Using devices like AirTags to track someone without consent isn't a crime in Ohio, yet

House Bill 672 would change that
Using devices like AirTags to track someone without consent isn't a crime in Ohio, yet
Posted at 6:33 PM, May 16, 2022
and last updated 2022-05-16 18:33:55-04

COLUMBUS, Ohio — A new bipartisan bill in the Ohio House would make tracking another person or their property without their consent, like with an Apple AirTag, a crime.

AirTags are Bluetooth tracking devices and can be very useful, helping owners find their missing keys or where they parked their car, however — some have been using the tools with much more sinister intentions, according to law enforcement.

Before Heidi Moon was killed in Akron back in Jan., she thought she was being stalked. She sought out an investigator who told News 5 he found an AirTag in her car.

RELATED: Family believes Akron mother was stalked, emotionally abused before ex-boyfriend killed her

In Feb., News 5 reported on a 29-year-old West Park woman who said a device was following her but fell off her car before she found it. She said she did find double-sided tape underneath her back bumper.

RELATED: Apple AirTag placed unknowingly on West Park woman’s car, tracked her location for hours

But even if someone took a device like that to police, they may not be able to do much.

"Right now, in Ohio, that's not a law," Rep. Tom Patton, a Republican from Strongsville, said. "It's not a crime."

Two Northeast Ohio lawmakers say as technology advances, laws need to keep up.

"There wasn't anything that they could do to hold this person accountable for," Rep. Emilia Sykes, a Democrat from Akron, said.

The lawmakers introduced House Bill 672, which would prohibit installing a tracking device on another person's property without consent.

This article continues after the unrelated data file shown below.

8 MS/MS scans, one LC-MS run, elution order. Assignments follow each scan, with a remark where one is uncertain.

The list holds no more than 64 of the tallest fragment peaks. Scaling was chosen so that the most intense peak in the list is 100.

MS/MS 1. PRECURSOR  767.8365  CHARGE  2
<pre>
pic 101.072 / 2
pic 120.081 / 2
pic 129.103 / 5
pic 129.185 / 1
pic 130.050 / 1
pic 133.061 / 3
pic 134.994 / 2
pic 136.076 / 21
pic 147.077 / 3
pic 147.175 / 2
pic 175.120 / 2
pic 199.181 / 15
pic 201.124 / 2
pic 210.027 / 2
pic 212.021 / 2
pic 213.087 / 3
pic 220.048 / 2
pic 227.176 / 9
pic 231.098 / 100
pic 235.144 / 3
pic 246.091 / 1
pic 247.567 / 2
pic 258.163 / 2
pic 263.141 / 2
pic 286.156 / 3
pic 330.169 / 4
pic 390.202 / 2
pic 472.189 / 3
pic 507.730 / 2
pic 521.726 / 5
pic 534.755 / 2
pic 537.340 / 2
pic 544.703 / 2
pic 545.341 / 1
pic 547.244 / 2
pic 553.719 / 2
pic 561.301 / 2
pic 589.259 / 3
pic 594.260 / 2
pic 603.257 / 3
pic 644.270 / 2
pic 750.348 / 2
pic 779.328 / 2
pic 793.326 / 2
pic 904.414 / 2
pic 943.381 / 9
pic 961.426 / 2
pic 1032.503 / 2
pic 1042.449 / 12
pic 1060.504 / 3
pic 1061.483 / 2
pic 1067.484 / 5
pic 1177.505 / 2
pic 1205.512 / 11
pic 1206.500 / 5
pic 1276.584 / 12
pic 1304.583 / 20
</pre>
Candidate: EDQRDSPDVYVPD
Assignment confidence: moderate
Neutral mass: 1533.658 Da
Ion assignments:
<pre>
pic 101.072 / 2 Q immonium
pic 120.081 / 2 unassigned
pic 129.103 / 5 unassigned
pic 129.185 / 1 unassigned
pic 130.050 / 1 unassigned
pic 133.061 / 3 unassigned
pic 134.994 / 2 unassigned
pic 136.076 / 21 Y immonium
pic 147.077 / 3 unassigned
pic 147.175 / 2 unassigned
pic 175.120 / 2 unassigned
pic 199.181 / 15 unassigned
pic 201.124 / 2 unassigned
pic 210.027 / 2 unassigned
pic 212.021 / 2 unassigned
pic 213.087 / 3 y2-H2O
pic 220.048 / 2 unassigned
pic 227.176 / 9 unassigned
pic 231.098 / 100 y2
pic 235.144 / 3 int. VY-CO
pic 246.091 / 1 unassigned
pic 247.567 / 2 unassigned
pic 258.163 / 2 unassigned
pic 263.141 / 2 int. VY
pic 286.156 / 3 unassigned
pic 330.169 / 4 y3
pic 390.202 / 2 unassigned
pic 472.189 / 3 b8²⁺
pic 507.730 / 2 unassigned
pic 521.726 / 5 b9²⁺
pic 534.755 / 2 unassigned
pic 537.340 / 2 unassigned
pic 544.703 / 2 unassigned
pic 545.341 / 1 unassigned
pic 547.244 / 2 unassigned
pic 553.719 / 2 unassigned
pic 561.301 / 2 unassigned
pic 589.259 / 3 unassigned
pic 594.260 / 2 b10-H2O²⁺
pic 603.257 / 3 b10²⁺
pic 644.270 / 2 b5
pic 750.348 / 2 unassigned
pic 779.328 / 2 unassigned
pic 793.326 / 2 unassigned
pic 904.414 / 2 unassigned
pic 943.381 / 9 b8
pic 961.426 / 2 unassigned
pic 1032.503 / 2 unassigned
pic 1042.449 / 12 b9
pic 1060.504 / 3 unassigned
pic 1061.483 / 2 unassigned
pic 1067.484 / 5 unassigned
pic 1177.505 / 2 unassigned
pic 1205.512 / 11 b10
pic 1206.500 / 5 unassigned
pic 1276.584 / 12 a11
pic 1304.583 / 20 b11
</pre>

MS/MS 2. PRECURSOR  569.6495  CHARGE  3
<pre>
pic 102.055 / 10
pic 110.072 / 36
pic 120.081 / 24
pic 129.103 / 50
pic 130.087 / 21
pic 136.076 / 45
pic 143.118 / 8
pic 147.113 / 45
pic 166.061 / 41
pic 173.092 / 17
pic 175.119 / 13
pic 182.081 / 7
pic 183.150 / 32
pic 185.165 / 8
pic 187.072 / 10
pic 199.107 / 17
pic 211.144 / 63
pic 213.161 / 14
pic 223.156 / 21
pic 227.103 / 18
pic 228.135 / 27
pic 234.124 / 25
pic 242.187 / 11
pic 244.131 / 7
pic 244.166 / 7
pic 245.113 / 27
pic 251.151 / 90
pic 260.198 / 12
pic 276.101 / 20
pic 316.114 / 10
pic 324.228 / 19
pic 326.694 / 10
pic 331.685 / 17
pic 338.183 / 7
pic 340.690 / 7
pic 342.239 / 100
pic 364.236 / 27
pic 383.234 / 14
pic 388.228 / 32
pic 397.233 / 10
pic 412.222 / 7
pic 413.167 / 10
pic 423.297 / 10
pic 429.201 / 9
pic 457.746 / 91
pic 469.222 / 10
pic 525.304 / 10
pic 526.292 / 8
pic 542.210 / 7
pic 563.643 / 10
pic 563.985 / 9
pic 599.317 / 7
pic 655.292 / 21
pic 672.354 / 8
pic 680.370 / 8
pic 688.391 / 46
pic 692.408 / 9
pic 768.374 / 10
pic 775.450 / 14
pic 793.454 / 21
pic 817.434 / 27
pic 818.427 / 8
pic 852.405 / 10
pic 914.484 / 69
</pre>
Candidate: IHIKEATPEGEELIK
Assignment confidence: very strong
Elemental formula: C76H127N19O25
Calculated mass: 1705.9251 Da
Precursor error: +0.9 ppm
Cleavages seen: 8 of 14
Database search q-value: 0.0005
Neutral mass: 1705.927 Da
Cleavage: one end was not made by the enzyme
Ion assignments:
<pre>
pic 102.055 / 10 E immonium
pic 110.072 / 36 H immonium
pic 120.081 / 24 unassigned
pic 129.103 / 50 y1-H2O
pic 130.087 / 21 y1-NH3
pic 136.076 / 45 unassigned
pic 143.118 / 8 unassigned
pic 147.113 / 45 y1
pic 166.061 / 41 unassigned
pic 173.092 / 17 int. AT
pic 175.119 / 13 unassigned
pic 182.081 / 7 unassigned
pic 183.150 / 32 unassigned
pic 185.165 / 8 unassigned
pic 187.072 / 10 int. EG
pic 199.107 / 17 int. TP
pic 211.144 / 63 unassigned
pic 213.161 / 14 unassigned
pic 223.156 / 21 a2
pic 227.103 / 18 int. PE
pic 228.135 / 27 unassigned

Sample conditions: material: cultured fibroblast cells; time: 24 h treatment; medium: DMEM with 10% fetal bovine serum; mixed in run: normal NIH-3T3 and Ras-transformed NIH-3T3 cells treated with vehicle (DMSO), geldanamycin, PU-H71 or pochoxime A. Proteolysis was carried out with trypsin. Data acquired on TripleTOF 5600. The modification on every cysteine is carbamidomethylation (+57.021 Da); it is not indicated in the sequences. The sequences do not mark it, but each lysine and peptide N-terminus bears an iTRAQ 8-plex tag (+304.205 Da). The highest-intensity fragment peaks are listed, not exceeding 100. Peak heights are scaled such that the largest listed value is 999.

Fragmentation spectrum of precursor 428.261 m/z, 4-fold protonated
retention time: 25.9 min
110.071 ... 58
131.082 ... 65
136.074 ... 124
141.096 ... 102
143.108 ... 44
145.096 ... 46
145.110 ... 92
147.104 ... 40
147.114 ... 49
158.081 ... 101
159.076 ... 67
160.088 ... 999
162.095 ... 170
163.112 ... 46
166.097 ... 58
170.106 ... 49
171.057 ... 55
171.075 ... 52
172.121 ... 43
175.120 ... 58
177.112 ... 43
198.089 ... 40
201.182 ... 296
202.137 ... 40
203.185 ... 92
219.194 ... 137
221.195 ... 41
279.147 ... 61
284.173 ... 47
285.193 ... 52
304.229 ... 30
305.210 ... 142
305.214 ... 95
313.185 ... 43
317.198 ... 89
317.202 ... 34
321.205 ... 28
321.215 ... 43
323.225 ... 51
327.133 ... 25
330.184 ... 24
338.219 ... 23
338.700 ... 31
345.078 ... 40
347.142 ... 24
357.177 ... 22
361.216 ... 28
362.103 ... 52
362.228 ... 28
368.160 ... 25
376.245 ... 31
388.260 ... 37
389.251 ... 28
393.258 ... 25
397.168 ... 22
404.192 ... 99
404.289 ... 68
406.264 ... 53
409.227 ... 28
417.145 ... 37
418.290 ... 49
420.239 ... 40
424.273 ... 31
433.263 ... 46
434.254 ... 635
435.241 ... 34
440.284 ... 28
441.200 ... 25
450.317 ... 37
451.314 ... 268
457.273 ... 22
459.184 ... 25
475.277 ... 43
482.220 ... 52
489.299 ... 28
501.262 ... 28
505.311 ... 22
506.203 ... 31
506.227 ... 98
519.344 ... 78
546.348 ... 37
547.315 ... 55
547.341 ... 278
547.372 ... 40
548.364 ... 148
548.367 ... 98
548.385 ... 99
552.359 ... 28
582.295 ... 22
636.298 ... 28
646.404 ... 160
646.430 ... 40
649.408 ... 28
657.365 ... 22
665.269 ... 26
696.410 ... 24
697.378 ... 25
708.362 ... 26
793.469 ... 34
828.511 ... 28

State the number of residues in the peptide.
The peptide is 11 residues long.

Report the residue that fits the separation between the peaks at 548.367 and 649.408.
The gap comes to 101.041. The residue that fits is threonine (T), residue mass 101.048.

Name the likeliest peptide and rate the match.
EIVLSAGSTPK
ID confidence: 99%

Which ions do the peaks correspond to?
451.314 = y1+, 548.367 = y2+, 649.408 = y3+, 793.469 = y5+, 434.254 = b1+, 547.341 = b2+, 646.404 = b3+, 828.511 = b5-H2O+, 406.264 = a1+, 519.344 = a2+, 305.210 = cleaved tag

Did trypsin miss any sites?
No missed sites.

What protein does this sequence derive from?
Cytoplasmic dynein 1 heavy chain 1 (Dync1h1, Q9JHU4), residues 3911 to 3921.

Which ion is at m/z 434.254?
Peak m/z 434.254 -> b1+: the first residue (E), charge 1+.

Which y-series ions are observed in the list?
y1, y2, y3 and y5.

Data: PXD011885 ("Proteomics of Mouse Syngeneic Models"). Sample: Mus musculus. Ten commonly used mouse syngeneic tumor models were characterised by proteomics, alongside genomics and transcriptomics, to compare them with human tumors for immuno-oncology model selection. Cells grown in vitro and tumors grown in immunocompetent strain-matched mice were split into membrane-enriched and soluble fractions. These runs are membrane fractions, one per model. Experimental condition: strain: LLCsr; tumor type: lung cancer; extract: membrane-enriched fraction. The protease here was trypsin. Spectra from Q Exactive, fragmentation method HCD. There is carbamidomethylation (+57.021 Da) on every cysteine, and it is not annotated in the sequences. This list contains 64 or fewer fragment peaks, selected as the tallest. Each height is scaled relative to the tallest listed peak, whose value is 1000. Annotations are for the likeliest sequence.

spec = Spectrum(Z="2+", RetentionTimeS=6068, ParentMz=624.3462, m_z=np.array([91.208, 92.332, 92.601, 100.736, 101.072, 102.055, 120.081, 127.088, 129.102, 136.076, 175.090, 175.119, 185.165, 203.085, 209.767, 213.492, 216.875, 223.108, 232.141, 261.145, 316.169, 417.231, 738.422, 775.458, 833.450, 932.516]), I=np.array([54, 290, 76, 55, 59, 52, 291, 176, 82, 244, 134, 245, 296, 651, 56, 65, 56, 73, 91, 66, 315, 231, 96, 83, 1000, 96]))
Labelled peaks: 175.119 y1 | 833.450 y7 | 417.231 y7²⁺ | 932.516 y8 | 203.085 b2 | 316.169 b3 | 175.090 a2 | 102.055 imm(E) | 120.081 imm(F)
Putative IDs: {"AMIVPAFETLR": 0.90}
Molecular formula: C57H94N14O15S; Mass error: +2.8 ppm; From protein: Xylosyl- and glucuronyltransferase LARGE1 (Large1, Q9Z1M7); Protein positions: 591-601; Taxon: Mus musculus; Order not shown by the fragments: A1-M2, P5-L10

"Like in any new electronic creation, there's some bad effects to it and some bad actors, miscreants will come out and they'll use these AirTags for human trafficking or stalking," Patton said.

With the increase of technology in which people can use them for not only good but evil, legislators have to be adjusting to those types of technology in order to make sure people feel safe and secure, Sykes said.

Under the proposed bill, violators could be charged with a first-degree misdemeanor.

There are some exceptions, such as the majority of cases with parents and minors, law enforcement or a caregiver for an elderly individual.

"We have to be mindful of privacy rights and constitutional rights, and we don't want to infringe upon that," Sykes said.

For the full list of exceptions, click or tap here.

There is also an exemption for when consent is automatically revoked. For example, if a couple separates or divorces, that consent is immediately revoked in order to ensure that people are remaining safe as relationships are changing, Skyes added.

The legislators say they were both stunned that this loophole existed, but Ray Ku, a Case Western Reserve University law professor, said the language is tricky.

"Interfering with someone's body or property without their consent would generally be either trespass or battery," Ku said. "So if I put a tag on your car, 'I'm actually trespassing on your car' versus 'you don't really have a right unless you have an expectation of privacy.'

He explains there is a potential argument that there is no privacy expectation since the information gathered from the Tag could be the same as from just seeing the individual in public.